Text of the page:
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The human aspects of JIT implementation.

Introduction

The great progress of Japanese industry since the Second World War has been well noted. Expressed in production per man-hour the growth of Japanese productivity since the end of the 1950s has been almost three times that of the Western world. Furthermore, products from Japan generally show better quality and prove to be more reliable compared with products from other countries[1, p. 1]. Japan's industrial success is often explained by management's organization of the manufacturing labour process and its surrounding support or, more precisely, by their logistics capability, expressed in terms of the just-in-time (JIT) production system[2, p. 13; 3, p. 7].

The most notable aspect of Japanese progress is of course its great power. Just as notable is the fact that Japanese companies have been able to develop and refine their systems surprisingly undisturbed, although production managers in the West have known of the methods behind just-in-time for at least ten years[4-6]. Imbalances of this kind usually even out quite quickly but, when it comes to JIT, hesitation is obvious[7,8]. The fact is that there still is a big gap between Japanese and Western companies, and that the greater part of Western industry does not know how to go about closing it[9]. This scenario has been described in the literature for a long time[10,11]. JIT is also well described and we know that it works with very good results in Japan. Now we can also find good examples in Western companies, but it is still implemented on a very limited basis and in general has not achieved its full potential. This indicates uncertainty and/or lack of knowledge when it comes to implementing just-in-time in the West. This is the background and an illustration of the questions addressed in the study.

The work has mainly been oriented towards achieving a better understanding of the fundamental principles behind the successful development of logistics in the industry of Japan, and consequently towards increasing knowledge and understanding of the possibilities of implementing Japanese ways of managing logistics in Swedish industry.

Positioning the project

The fundamental principles and methods behind just-in-time are theoretically very simple. This is one important strength of the concept. On the contrary, it is more difficult to get the concept to work in practice. This cannot depend on the JIT principles as such, but on the way in which they are implemented, i.e. on principles of management including decisions, supervision, organization and so on. The implementation of JIT has been more successful in Japan than in the West, which indicates that Japanese and Western management are in some way different. This is the main reason for the broad approach of this study.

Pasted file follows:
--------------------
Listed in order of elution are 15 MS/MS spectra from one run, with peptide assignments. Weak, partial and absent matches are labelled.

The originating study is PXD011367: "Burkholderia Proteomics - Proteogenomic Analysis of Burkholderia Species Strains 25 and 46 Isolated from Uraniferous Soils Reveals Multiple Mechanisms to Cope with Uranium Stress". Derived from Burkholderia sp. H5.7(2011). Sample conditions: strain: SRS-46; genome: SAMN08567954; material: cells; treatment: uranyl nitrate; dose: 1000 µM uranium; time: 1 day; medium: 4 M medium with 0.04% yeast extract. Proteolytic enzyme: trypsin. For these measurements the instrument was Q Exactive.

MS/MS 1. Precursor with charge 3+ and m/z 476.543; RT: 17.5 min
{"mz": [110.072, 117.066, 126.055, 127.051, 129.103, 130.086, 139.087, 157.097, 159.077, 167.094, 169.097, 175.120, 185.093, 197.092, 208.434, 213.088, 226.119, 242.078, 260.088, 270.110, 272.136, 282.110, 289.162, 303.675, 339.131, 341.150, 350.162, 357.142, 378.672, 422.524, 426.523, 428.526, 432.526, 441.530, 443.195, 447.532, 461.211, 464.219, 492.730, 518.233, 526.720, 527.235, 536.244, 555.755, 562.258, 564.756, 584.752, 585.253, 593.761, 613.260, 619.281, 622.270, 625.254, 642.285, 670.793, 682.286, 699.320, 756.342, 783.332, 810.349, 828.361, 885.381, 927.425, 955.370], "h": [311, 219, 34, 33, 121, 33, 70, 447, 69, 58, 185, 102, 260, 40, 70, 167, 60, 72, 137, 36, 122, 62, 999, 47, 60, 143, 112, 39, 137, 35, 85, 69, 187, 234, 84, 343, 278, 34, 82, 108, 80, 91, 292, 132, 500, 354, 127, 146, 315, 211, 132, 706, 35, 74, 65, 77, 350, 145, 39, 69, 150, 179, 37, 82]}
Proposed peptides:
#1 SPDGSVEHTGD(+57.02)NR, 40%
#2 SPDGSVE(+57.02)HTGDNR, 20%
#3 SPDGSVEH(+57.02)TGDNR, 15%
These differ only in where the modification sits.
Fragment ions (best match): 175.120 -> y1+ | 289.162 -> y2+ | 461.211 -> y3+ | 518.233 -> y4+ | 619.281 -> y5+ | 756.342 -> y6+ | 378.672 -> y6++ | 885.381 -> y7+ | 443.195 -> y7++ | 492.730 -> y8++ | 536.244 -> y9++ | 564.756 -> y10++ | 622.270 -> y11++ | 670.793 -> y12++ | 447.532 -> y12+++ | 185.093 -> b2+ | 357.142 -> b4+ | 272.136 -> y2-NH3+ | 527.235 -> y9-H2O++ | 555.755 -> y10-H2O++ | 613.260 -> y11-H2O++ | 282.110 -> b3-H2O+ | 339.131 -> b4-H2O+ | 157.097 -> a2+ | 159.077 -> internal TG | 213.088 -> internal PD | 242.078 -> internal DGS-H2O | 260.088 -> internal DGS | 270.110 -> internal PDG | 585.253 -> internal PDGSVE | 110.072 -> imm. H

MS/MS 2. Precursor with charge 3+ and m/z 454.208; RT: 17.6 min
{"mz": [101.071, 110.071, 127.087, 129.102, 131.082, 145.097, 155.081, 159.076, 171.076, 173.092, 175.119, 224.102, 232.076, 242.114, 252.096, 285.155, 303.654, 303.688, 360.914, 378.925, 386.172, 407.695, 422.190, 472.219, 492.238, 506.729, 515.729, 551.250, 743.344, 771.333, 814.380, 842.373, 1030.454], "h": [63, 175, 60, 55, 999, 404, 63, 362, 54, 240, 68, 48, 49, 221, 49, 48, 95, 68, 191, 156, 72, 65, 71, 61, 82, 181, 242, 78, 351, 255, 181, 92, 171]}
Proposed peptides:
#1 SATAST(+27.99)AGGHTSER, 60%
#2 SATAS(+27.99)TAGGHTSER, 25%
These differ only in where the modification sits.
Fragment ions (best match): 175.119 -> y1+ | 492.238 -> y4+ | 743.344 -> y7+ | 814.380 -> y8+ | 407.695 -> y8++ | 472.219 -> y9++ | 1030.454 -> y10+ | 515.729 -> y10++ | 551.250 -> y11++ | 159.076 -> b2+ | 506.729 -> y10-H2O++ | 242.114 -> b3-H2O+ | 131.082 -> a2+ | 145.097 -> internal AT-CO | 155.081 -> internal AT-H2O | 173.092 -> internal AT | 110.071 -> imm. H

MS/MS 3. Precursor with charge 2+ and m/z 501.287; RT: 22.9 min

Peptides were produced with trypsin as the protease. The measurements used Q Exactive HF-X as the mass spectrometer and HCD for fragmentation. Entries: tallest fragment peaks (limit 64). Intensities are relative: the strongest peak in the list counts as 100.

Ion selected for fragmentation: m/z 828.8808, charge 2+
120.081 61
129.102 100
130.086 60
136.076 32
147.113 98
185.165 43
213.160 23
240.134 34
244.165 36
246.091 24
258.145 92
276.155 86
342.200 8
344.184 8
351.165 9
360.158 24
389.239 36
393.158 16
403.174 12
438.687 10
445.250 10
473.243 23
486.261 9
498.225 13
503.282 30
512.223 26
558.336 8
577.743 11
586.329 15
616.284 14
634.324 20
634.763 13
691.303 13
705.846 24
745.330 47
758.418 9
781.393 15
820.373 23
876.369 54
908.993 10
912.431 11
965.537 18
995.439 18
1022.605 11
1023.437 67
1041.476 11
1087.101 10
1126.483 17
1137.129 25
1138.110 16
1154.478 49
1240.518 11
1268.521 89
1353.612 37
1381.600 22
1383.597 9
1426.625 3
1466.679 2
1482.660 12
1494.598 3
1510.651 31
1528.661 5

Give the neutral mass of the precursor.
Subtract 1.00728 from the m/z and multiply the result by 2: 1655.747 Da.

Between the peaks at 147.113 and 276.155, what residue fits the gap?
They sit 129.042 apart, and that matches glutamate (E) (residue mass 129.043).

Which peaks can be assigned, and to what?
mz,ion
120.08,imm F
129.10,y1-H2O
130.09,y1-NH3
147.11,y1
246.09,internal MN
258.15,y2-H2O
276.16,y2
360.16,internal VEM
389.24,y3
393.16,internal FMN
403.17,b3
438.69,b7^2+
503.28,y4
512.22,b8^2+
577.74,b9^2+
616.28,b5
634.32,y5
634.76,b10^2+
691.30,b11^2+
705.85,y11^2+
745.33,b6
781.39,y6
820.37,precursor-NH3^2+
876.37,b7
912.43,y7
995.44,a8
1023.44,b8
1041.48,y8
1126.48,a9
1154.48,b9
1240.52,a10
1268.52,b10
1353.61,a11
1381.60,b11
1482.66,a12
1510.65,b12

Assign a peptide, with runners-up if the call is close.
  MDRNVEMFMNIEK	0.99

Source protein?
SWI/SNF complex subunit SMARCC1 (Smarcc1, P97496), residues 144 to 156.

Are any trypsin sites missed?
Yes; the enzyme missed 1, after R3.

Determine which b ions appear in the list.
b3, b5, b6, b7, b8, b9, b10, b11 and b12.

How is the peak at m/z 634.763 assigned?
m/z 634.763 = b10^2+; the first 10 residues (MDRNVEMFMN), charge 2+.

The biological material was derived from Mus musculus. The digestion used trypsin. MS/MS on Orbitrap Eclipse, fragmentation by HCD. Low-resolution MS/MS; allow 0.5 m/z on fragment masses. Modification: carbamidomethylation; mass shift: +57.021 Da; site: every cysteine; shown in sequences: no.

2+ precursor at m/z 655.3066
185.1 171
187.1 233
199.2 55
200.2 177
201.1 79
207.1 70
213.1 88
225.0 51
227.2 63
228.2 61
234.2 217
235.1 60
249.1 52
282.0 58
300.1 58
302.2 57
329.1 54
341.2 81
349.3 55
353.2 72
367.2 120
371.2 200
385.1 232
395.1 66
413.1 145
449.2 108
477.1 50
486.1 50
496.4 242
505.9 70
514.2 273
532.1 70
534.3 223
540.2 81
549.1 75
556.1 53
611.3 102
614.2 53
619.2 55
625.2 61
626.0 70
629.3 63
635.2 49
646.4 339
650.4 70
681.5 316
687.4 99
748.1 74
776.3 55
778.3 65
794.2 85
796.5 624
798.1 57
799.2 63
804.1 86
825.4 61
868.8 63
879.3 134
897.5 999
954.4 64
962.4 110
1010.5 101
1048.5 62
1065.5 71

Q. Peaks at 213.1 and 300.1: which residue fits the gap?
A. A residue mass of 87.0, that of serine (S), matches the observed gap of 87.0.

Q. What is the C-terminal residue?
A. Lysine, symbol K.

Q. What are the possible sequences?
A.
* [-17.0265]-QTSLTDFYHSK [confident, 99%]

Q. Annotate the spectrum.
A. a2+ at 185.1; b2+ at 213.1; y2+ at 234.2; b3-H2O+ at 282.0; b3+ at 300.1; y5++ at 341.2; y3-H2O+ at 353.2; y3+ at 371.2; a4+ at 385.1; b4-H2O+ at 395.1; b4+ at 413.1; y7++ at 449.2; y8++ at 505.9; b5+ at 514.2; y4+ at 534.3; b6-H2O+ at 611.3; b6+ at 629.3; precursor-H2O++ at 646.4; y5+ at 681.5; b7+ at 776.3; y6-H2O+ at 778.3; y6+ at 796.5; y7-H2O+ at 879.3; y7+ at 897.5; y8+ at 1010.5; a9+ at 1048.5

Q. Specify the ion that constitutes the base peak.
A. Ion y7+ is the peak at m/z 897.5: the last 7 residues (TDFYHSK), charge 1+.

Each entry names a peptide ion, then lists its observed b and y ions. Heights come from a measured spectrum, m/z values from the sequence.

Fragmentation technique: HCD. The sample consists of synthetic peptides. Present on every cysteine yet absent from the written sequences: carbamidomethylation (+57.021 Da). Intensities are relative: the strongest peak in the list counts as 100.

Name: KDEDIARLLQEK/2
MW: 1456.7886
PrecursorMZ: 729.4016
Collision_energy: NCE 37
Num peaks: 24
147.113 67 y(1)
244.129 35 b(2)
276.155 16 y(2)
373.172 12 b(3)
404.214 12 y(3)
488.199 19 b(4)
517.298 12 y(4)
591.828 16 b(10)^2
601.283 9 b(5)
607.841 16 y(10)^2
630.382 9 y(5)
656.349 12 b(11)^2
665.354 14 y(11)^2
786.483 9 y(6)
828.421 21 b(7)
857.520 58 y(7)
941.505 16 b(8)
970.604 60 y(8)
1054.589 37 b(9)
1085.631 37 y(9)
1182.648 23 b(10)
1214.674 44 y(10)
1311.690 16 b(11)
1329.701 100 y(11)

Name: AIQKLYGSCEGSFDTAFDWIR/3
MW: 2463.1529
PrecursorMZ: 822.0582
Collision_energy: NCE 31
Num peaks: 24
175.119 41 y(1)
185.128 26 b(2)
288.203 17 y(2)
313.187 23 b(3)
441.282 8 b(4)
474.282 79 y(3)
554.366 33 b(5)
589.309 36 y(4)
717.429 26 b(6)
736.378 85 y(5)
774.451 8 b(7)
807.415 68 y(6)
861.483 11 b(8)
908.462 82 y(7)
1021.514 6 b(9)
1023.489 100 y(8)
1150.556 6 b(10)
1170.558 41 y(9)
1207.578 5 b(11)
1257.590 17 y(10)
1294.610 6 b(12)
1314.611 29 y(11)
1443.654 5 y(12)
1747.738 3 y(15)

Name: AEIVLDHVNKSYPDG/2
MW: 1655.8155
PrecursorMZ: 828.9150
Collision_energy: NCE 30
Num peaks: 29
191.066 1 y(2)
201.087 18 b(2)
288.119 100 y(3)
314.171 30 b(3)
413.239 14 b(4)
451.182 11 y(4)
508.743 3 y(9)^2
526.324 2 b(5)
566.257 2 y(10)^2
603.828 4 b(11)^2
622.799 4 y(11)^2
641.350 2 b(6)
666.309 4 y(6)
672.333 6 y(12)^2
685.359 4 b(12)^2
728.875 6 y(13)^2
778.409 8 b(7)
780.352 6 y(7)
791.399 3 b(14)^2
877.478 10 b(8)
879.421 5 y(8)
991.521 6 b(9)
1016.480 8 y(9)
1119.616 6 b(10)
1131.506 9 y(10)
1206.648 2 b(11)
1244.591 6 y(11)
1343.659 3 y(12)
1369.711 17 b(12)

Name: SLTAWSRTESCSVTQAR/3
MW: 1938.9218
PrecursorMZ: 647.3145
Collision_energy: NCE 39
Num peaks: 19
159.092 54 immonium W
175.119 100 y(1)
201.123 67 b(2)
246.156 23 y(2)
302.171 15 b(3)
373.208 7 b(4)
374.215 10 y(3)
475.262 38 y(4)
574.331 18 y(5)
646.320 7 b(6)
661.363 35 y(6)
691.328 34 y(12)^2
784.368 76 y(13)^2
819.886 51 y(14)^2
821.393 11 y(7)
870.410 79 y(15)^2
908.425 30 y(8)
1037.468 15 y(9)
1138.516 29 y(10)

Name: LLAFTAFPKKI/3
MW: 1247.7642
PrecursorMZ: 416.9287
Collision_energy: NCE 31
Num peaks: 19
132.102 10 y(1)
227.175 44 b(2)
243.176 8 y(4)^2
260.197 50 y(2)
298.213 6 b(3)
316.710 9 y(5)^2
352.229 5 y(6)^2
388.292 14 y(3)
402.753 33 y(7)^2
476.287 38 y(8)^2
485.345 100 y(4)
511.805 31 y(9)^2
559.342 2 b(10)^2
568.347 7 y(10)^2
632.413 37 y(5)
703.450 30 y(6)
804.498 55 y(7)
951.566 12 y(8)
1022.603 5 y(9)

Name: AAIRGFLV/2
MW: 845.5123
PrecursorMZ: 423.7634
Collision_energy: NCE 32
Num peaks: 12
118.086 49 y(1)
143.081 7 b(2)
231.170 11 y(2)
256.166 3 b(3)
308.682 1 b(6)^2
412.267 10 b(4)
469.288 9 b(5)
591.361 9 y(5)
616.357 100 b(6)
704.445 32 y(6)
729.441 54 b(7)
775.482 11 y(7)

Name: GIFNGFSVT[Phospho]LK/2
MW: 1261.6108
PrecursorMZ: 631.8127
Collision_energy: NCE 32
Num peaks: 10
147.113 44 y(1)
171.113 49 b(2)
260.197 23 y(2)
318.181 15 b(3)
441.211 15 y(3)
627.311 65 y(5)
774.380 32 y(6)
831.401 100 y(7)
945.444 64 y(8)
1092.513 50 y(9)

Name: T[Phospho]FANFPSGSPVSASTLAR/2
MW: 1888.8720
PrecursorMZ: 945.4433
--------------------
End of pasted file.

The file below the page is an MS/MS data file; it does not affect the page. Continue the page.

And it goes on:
Japanese logistical principles, known here as just-in-time (JIT), are viewed in their broadest perspective as a concept for management and control, emphasizing the elimination of waste in the total process from purchasing to distribution, where waste means anything which increases costs, but not value for the customer. Management emphasizes the importance of the organizational and human factors and control underlines the aim of continuous change from one situation to another, improved one[12-15]. JIT is viewed here as a business philosophy rather than just a manufacturing process or tool for reducing inventories.

As described in the literature JIT can be divided into three categories:

(1) Japanese descriptions of how JIT is managed in Japan[13,16-18]. These tell us a lot about how JIT is managed in Japan, but are of very limited value as a guide for implementing JIT in Western industry.

(2) Descriptions by researchers from the Western world of how JIT is managed in Japan: typical examples are Schonberger[5] and Hall[6]. These often focus on techniques and methods rather than on conditions and possibilities of implementation.

(3) Descriptions of implementation of JIT in the Western world, for instance Jacobson and Hillkirk[19] and Turnbull[3,20]. In this group there are a few attempts to specify models for implementation of JIT, e.g. [21-23].

These certainly reflect experiences of implementation of just-in-time in the Western world, but they are limited by the absence of comparisons between Japan and the West. I think that it is impossible to draw any conclusions about differences in conditions for the implementation of JIT without this kind of parallel comparison. To make JIT really work in Western industry it is necessary to know why it works in Japan.

The body of scholarly qualitative studies based on empirical comparisons between Japanese and Western industries is still very limited. One is Lincoln et al.'s[24] study of 55 American and 51 Japanese companies which focuses on organizational structures, but tells nothing of logistical differences. Another is the IMVP-programme which analyses and compares the worldwide auto industry[9]. Among other aspects it also covers differences in logistics, but it is still limited to the vehicle industry.

This is also observed by Gomes and Mentzer[14]. In their JIT research matrix they categorize JIT research according to two factors:

(1) the research approach; and

(2) the level of analysis used.

Approach refers to the researcher's choice of either a conceptual study, without empirical testing, or a study which does use empirical testing. The level of analysis is categorized into total system approach and non-total system approach, where the first covers the corporate-wide or channel-wide effects of JIT and the second involves only considerations of the effect relating to a subsystem, typically manufacturing, purchasing, or distribution. Gomes and Mentzer[14] have used their matrix to position past research and recognize areas which have received high or low attention[25-40]. They state:

Little if any research has been conducted from an empirical/total system perspective. The reason for this gap may be that gathering data on a total system response, while feasible, could represent a very large and difficult undertaking[14, pp. 78-9].